KAUST Ph.D students Sandra Medina and Luisa Javier are avid travelers who have come up with a pocket-sized product that deals with both odors and stains on fabrics, leaving the cloths clean and fresh again.

Wayakit is also gentler on fabrics because traditional laundry eventually damages them, said Javier, who first moved to Saudi Arabia from Mexico ten years ago.

Her business partner, Sandra Medina, who came from Colombia to study at KAUST, explained to Arab News how Wayakit works. “You just spray the smelly area twice and you’re good to go. In the case of stains, you spray twice and then pat dry it with a tissue and it will disappear,” she said.

The idea for the product came during a trip for a conference two years ago when the travelers realized their luggage was lost “We had to present with our dirty, seven-hours’ flight clothes,” Javier told Arab News.

“We started looking into the possibility then, because there’s not a proper solution to doing laundry while traveling,” she said.

 

They decided they needed to come up with a product that was not pricey, was easy to carry, and did the job by removing stains and bad odors “on-the-go.”

 

 

The duo began by interviewing more than 100 travelers of 23 different nationalities to find out if this was a common issue that travelers struggled with.

 

“From the Entrepreneurship Center at KAUST, we learned the importance of listening first to the customers before designing any product,” said Medina. From these interviews, Wayakit team got the product requirements and then moved into the lab to start working on the formulation of Wayakit. “The amazing facilities and labs in KAUST helped us to speed up the creation of our first prototype. After this, the same KAUST community was the people who first tried Wayakit and gave us feedback. “In KAUST we do not only have state-of-the-art labs, but also a whole entrepreneurial ecosystem,” Medina added.

Wayakit is different from its competitors in that it contains no toxic chemicals, and covers a broader spectrum in covering stains — it is two products in one. It also contains anti-bacterial properties, acting as a sanitizer that “removes all the stains that occur on a day-to-day basis as well as being an odor remover,” Javier said.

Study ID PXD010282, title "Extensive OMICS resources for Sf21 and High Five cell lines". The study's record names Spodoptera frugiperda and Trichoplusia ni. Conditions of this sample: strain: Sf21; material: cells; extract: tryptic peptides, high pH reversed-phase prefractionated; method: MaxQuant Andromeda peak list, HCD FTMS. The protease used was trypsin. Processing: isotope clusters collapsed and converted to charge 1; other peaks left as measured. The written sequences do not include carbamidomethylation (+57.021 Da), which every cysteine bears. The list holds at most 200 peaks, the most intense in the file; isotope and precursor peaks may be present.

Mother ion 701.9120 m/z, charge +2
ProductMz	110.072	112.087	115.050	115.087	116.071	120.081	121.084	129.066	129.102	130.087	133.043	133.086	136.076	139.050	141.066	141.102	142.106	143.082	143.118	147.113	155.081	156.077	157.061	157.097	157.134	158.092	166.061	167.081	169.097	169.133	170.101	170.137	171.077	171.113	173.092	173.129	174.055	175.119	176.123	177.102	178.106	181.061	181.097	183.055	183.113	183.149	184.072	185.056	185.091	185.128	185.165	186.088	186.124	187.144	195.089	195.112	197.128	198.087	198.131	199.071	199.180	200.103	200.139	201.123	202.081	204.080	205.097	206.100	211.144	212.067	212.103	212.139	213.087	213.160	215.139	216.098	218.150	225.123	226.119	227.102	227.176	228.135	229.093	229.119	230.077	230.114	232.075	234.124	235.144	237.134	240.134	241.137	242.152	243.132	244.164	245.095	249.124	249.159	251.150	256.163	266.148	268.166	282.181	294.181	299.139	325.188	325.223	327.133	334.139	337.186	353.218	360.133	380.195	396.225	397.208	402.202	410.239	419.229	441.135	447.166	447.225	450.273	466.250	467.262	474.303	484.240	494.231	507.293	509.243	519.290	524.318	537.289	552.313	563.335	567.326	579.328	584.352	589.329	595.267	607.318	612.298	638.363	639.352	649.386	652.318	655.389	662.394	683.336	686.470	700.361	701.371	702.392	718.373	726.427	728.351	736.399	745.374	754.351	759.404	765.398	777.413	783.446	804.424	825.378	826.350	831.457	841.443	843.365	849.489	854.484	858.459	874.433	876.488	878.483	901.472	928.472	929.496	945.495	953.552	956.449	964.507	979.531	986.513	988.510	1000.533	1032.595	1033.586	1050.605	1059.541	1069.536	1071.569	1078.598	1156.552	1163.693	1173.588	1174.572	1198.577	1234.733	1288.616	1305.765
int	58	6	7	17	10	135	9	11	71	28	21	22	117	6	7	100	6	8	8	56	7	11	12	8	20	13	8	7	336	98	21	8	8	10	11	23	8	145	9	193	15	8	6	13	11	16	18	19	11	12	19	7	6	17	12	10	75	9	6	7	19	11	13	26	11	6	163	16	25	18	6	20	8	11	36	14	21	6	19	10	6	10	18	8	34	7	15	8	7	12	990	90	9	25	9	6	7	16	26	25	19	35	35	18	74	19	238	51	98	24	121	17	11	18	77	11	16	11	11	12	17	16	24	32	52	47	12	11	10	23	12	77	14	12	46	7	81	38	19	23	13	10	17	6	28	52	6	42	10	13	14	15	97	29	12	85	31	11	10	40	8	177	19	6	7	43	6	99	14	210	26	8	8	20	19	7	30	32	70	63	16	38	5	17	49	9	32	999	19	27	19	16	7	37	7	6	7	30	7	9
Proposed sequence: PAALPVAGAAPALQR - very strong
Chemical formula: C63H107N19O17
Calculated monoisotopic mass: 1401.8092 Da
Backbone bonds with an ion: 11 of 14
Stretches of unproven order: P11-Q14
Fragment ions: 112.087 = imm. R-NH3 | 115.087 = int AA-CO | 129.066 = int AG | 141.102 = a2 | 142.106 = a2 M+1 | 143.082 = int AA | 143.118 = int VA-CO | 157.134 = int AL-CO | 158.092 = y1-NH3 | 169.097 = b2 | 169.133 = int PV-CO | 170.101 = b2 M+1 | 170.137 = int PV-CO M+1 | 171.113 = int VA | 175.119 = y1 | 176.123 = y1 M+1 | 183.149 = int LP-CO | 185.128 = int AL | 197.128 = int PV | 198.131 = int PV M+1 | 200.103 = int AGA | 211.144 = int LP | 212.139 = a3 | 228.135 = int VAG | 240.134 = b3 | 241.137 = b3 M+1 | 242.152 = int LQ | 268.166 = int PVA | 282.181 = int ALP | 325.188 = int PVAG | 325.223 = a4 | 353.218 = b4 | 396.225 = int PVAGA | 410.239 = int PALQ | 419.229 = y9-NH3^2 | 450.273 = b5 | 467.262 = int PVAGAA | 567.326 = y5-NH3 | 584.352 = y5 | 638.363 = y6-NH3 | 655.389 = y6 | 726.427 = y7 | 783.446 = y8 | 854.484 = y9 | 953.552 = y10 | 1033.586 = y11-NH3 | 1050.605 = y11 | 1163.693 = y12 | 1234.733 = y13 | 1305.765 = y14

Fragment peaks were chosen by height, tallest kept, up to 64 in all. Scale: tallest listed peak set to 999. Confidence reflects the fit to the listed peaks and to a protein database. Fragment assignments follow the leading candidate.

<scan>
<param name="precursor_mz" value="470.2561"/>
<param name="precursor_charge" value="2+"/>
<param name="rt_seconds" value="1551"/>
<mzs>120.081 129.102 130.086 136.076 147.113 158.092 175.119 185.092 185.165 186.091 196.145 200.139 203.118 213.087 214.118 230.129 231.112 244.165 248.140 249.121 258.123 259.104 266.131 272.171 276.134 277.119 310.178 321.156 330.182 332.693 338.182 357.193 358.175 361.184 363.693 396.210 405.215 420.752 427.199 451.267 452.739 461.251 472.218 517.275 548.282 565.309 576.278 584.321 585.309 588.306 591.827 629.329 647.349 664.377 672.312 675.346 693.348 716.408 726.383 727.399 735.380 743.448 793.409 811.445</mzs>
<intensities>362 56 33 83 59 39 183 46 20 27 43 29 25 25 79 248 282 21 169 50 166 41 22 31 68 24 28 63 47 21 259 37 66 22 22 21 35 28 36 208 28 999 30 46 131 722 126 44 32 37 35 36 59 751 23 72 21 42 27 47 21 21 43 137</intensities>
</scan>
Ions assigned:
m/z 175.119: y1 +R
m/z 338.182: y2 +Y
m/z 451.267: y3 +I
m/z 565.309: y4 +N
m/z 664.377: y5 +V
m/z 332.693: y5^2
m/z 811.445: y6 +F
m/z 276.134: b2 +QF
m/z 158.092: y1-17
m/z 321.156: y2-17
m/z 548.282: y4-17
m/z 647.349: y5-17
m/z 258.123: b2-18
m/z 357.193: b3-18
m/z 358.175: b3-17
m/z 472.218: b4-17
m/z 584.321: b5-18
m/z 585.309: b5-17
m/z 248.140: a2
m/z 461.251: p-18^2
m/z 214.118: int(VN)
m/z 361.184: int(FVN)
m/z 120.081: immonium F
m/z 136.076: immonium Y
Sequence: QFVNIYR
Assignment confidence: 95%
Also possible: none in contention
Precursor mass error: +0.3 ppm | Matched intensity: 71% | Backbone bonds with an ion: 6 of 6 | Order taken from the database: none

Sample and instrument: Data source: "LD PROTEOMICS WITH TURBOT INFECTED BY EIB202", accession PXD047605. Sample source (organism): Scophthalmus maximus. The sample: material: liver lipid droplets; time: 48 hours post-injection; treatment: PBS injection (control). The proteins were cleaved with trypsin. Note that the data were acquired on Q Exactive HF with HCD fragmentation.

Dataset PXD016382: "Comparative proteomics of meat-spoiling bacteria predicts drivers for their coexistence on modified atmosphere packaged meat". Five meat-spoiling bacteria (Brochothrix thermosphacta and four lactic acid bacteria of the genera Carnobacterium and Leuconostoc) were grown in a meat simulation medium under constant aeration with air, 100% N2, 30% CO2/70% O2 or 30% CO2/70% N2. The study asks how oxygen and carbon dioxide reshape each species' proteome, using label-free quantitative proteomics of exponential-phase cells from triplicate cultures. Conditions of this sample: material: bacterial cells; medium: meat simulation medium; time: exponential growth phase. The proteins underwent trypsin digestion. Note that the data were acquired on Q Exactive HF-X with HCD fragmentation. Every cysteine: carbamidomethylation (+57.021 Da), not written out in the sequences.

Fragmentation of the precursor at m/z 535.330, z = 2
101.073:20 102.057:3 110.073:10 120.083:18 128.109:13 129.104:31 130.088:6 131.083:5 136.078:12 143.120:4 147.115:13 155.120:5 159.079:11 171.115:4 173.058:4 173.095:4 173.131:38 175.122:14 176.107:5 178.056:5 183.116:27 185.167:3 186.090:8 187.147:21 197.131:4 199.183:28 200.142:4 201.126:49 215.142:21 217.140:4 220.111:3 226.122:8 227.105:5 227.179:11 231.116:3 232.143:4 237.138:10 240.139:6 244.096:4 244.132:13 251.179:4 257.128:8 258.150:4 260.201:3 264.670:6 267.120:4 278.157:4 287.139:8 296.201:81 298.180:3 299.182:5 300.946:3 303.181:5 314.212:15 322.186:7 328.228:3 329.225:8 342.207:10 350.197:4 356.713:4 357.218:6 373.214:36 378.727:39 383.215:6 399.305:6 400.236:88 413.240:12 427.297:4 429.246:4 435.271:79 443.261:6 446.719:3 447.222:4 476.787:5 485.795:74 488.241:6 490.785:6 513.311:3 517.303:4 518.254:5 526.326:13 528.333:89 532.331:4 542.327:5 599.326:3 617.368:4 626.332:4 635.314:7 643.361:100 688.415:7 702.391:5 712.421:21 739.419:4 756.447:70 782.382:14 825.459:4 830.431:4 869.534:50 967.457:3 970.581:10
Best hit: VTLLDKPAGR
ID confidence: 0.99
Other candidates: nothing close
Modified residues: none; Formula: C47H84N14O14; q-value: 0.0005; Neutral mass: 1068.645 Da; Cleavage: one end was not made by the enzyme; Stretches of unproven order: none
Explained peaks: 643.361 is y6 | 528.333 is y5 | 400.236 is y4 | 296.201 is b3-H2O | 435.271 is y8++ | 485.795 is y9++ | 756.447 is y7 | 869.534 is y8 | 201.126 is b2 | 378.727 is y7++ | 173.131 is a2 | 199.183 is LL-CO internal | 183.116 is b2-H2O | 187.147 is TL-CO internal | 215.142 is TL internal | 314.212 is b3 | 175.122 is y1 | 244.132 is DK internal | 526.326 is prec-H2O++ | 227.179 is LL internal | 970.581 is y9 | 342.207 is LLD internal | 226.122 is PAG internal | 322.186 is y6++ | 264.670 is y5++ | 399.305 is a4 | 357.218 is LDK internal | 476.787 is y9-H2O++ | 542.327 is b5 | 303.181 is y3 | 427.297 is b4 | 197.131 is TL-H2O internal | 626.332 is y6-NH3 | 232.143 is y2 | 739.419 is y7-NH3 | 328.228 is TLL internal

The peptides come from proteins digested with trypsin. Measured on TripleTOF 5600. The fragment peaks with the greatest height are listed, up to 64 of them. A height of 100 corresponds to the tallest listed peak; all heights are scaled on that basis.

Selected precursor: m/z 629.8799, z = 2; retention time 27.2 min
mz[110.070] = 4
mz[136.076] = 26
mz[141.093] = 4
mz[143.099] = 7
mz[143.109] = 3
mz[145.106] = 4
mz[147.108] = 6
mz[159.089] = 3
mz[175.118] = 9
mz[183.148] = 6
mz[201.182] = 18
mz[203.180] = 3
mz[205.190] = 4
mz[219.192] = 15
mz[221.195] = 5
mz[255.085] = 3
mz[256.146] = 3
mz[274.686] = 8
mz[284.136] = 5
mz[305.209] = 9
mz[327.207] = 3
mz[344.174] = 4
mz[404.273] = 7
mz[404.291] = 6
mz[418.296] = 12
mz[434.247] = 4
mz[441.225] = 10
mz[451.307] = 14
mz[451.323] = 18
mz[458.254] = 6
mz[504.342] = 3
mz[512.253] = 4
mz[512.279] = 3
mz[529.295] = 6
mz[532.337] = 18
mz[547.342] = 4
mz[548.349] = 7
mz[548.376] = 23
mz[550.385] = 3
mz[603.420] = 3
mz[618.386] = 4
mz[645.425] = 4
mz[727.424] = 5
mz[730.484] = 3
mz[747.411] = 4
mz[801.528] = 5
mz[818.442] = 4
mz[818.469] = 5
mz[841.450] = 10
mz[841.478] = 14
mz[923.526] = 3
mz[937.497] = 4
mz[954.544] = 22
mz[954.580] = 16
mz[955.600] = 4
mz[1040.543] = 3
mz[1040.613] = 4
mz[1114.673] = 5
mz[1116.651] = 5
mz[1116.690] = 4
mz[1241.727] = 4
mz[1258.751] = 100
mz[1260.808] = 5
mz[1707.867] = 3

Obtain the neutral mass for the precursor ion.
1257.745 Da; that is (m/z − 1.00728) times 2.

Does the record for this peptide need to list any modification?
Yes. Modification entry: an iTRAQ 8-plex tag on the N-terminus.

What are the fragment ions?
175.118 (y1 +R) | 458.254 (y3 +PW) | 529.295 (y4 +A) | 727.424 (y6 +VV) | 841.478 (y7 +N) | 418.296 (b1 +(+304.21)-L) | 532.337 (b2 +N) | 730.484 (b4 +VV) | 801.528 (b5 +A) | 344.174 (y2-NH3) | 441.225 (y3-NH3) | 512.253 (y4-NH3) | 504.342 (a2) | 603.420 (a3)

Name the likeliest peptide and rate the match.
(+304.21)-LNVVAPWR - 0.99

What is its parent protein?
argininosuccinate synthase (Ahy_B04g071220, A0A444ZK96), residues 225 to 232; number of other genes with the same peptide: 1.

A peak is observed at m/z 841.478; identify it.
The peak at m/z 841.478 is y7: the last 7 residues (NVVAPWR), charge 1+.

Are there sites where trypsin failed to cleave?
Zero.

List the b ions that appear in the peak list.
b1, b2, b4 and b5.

The pair went for a biotechnology-based formula that excluded the usage of oxidizers and focused on more organic compounds. “Even the anti-bacterial properties are not toxic as we incorporated these in an environmentally friendly formulation,” she said.

The Wayakit founders had to rigorously test their product, dealing with different types of sweat and stains to perfect their spray. “We had to give testers to travelers to try it out and had to listen to their feedback, then went back to the lab to improve it, in order to make sure the product was as promised.”

Medina said KAUST’s mentorship had also helped their company to develop. “KAUST for us is a catalyst of entrepreneurship and has given us a lot of room to grow our start-up Wayakit,” she said.

KAUST helped Wayakit by giving the advice and support from the start. From entrepreneurial courses to teaching the concepts of building a brand, KAUST encouraged Wayakit to grow from a scientific outlook and helped the founders to better understand the customer.

“As foreigners, it was difficult for us to understand the logistics and procurement of shipping and importing here in Saudi Arabia. KAUST has helped us to face that hurdle in order to be able to reach all our clients in the MENA region and worldwide,” Medina said. “Beyond helping travellers, our mission is to change the way how laundry is commonly done. We found a way to effectively wash clothes reducing water and energy consumption,” Javier said. 

Wayakit has recently began selling in Jeddah’s Homegrown Market, chosen because it is “a Middle Eastern brand store with unique ambience,” said Medina.